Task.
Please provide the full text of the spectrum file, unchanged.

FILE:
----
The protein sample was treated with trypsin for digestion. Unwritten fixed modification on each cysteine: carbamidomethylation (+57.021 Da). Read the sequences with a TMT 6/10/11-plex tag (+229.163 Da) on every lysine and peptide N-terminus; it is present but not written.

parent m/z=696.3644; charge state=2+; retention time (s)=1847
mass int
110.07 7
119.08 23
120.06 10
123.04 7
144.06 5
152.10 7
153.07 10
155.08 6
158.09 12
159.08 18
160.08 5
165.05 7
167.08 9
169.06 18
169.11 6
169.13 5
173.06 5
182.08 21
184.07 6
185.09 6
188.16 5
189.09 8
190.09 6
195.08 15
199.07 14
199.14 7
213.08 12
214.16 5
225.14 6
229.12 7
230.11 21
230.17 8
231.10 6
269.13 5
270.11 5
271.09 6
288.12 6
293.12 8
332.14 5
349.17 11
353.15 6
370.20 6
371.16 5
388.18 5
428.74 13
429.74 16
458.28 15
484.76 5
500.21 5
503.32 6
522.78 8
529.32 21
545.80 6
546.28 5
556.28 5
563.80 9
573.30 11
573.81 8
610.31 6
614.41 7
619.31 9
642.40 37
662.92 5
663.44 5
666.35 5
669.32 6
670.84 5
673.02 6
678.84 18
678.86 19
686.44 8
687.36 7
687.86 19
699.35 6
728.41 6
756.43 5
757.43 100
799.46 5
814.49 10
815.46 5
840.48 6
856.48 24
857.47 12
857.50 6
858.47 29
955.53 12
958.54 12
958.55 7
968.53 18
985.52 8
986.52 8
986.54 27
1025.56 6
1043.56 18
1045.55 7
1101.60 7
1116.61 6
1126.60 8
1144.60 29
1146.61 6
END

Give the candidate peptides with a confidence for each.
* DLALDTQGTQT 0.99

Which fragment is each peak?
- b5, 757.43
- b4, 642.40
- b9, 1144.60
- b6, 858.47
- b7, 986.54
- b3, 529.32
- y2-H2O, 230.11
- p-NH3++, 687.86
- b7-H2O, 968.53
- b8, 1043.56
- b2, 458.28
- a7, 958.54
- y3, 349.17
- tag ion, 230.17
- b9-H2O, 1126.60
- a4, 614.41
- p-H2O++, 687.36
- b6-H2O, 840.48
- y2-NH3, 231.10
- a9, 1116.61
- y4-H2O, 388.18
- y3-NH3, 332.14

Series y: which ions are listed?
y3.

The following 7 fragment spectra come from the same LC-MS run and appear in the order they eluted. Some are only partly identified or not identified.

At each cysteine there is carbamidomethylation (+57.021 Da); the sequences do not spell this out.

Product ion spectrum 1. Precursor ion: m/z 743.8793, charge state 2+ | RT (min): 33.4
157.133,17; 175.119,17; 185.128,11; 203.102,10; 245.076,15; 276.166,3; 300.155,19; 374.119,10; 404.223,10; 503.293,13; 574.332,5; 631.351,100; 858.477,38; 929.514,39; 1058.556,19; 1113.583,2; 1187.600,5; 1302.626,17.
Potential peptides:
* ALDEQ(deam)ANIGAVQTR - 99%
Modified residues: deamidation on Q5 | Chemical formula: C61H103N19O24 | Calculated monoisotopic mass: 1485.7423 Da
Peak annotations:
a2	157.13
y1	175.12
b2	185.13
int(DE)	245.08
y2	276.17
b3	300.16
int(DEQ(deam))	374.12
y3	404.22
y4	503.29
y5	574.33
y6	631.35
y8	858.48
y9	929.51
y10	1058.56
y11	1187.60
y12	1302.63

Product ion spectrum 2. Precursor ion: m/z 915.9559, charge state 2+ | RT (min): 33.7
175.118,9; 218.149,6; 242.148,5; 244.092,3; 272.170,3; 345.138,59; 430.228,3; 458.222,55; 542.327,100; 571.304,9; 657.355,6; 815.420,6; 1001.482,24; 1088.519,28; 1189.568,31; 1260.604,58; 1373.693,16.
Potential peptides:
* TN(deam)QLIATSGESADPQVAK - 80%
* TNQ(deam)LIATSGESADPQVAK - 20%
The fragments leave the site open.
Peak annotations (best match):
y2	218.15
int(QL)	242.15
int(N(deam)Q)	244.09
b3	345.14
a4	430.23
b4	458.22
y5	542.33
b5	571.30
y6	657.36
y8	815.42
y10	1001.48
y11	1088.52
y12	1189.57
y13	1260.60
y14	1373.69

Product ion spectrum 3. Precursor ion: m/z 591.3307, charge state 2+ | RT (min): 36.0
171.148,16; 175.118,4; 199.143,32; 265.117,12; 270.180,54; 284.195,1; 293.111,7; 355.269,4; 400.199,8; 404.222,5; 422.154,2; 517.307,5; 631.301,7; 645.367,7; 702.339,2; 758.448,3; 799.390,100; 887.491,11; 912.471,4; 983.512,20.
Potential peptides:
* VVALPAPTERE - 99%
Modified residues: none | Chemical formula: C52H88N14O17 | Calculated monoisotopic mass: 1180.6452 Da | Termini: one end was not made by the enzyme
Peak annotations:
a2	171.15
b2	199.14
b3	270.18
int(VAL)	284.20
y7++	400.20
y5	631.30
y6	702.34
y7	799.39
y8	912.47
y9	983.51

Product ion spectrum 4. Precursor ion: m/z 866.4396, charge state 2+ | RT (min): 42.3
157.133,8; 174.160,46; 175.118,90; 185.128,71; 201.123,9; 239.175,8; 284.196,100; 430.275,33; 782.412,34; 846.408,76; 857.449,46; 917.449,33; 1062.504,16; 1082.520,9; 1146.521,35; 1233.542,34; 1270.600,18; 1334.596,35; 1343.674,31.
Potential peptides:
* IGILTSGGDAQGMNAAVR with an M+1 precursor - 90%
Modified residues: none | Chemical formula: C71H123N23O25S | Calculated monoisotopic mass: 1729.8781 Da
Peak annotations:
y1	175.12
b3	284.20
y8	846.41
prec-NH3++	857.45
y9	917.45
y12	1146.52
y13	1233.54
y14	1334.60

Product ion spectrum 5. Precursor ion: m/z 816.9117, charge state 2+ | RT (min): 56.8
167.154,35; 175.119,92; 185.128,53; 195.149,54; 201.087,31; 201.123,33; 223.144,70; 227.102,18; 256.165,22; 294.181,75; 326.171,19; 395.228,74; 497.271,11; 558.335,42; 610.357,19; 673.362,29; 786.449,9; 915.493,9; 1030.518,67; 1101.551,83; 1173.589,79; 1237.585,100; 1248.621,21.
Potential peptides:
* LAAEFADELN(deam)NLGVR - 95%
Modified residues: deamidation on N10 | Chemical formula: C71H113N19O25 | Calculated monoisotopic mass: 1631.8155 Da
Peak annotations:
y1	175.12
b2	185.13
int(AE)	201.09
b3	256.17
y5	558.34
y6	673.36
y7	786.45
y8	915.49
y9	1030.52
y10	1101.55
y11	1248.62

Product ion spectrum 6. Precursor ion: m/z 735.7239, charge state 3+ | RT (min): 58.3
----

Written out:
The protein sample was treated with trypsin for digestion. Unwritten fixed modification on each cysteine: carbamidomethylation (+57.021 Da). Read the sequences with a TMT 6/10/11-plex tag (+229.163 Da) on every lysine and peptide N-terminus; it is present but not written.

parent m/z=696.3644; charge state=2+; retention time (s)=1847
mass int
110.07 7
119.08 23
120.06 10
123.04 7
144.06 5
152.10 7
153.07 10
155.08 6
158.09 12
159.08 18
160.08 5
165.05 7
167.08 9
169.06 18
169.11 6
169.13 5
173.06 5
182.08 21
184.07 6
185.09 6
188.16 5
189.09 8
190.09 6
195.08 15
199.07 14
199.14 7
213.08 12
214.16 5
225.14 6
229.12 7
230.11 21
230.17 8
231.10 6
269.13 5
270.11 5
271.09 6
288.12 6
293.12 8
332.14 5
349.17 11
353.15 6
370.20 6
371.16 5
388.18 5
428.74 13
429.74 16
458.28 15
484.76 5
500.21 5
503.32 6
522.78 8
529.32 21
545.80 6
546.28 5
556.28 5
563.80 9
573.30 11
573.81 8
610.31 6
614.41 7
619.31 9
642.40 37
662.92 5
663.44 5
666.35 5
669.32 6
670.84 5
673.02 6
678.84 18
678.86 19
686.44 8
687.36 7
687.86 19
699.35 6
728.41 6
756.43 5
757.43 100
799.46 5
814.49 10
815.46 5
840.48 6
856.48 24
857.47 12
857.50 6
858.47 29
955.53 12
958.54 12
958.55 7
968.53 18
985.52 8
986.52 8
986.54 27
1025.56 6
1043.56 18
1045.55 7
1101.60 7
1116.61 6
1126.60 8
1144.60 29
1146.61 6
END

Give the candidate peptides with a confidence for each.
* DLALDTQGTQT 0.99

Which fragment is each peak?
- b5, 757.43
- b4, 642.40
- b9, 1144.60
- b6, 858.47
- b7, 986.54
- b3, 529.32
- y2-H2O, 230.11
- p-NH3++, 687.86
- b7-H2O, 968.53
- b8, 1043.56
- b2, 458.28
- a7, 958.54
- y3, 349.17
- tag ion, 230.17
- b9-H2O, 1126.60
- a4, 614.41
- p-H2O++, 687.36
- b6-H2O, 840.48
- y2-NH3, 231.10
- a9, 1116.61
- y4-H2O, 388.18
- y3-NH3, 332.14

Series y: which ions are listed?
y3.

The following 7 fragment spectra come from the same LC-MS run and appear in the order they eluted. Some are only partly identified or not identified.

At each cysteine there is carbamidomethylation (+57.021 Da); the sequences do not spell this out.

Product ion spectrum 1. Precursor ion: m/z 743.8793, charge state 2+ | RT (min): 33.4
157.133,17; 175.119,17; 185.128,11; 203.102,10; 245.076,15; 276.166,3; 300.155,19; 374.119,10; 404.223,10; 503.293,13; 574.332,5; 631.351,100; 858.477,38; 929.514,39; 1058.556,19; 1113.583,2; 1187.600,5; 1302.626,17.
Potential peptides:
* ALDEQ(deam)ANIGAVQTR - 99%
Modified residues: deamidation on Q5 | Chemical formula: C61H103N19O24 | Calculated monoisotopic mass: 1485.7423 Da
Peak annotations:
a2	157.13
y1	175.12
b2	185.13
int(DE)	245.08
y2	276.17
b3	300.16
int(DEQ(deam))	374.12
y3	404.22
y4	503.29
y5	574.33
y6	631.35
y8	858.48
y9	929.51
y10	1058.56
y11	1187.60
y12	1302.63

Product ion spectrum 2. Precursor ion: m/z 915.9559, charge state 2+ | RT (min): 33.7
175.118,9; 218.149,6; 242.148,5; 244.092,3; 272.170,3; 345.138,59; 430.228,3; 458.222,55; 542.327,100; 571.304,9; 657.355,6; 815.420,6; 1001.482,24; 1088.519,28; 1189.568,31; 1260.604,58; 1373.693,16.
Potential peptides:
* TN(deam)QLIATSGESADPQVAK - 80%
* TNQ(deam)LIATSGESADPQVAK - 20%
The fragments leave the site open.
Peak annotations (best match):
y2	218.15
int(QL)	242.15
int(N(deam)Q)	244.09
b3	345.14
a4	430.23
b4	458.22
y5	542.33
b5	571.30
y6	657.36
y8	815.42
y10	1001.48
y11	1088.52
y12	1189.57
y13	1260.60
y14	1373.69

Product ion spectrum 3. Precursor ion: m/z 591.3307, charge state 2+ | RT (min): 36.0
171.148,16; 175.118,4; 199.143,32; 265.117,12; 270.180,54; 284.195,1; 293.111,7; 355.269,4; 400.199,8; 404.222,5; 422.154,2; 517.307,5; 631.301,7; 645.367,7; 702.339,2; 758.448,3; 799.390,100; 887.491,11; 912.471,4; 983.512,20.
Potential peptides:
* VVALPAPTERE - 99%
Modified residues: none | Chemical formula: C52H88N14O17 | Calculated monoisotopic mass: 1180.6452 Da | Termini: one end was not made by the enzyme
Peak annotations:
a2	171.15
b2	199.14
b3	270.18
int(VAL)	284.20
y7++	400.20
y5	631.30
y6	702.34
y7	799.39
y8	912.47
y9	983.51

Product ion spectrum 4. Precursor ion: m/z 866.4396, charge state 2+ | RT (min): 42.3
157.133,8; 174.160,46; 175.118,90; 185.128,71; 201.123,9; 239.175,8; 284.196,100; 430.275,33; 782.412,34; 846.408,76; 857.449,46; 917.449,33; 1062.504,16; 1082.520,9; 1146.521,35; 1233.542,34; 1270.600,18; 1334.596,35; 1343.674,31.
Potential peptides:
* IGILTSGGDAQGMNAAVR with an M+1 precursor - 90%
Modified residues: none | Chemical formula: C71H123N23O25S | Calculated monoisotopic mass: 1729.8781 Da
Peak annotations:
y1	175.12
b3	284.20
y8	846.41
prec-NH3++	857.45
y9	917.45
y12	1146.52
y13	1233.54
y14	1334.60

Product ion spectrum 5. Precursor ion: m/z 816.9117, charge state 2+ | RT (min): 56.8
167.154,35; 175.119,92; 185.128,53; 195.149,54; 201.087,31; 201.123,33; 223.144,70; 227.102,18; 256.165,22; 294.181,75; 326.171,19; 395.228,74; 497.271,11; 558.335,42; 610.357,19; 673.362,29; 786.449,9; 915.493,9; 1030.518,67; 1101.551,83; 1173.589,79; 1237.585,100; 1248.621,21.
Potential peptides:
* LAAEFADELN(deam)NLGVR - 95%
Modified residues: deamidation on N10 | Chemical formula: C71H113N19O25 | Calculated monoisotopic mass: 1631.8155 Da
Peak annotations:
y1	175.12
b2	185.13
int(AE)	201.09
b3	256.17
y5	558.34
y6	673.36
y7	786.45
y8	915.49
y9	1030.52
y10	1101.55
y11	1248.62

Product ion spectrum 6. Precursor ion: m/z 735.7239, charge state 3+ | RT (min): 58.3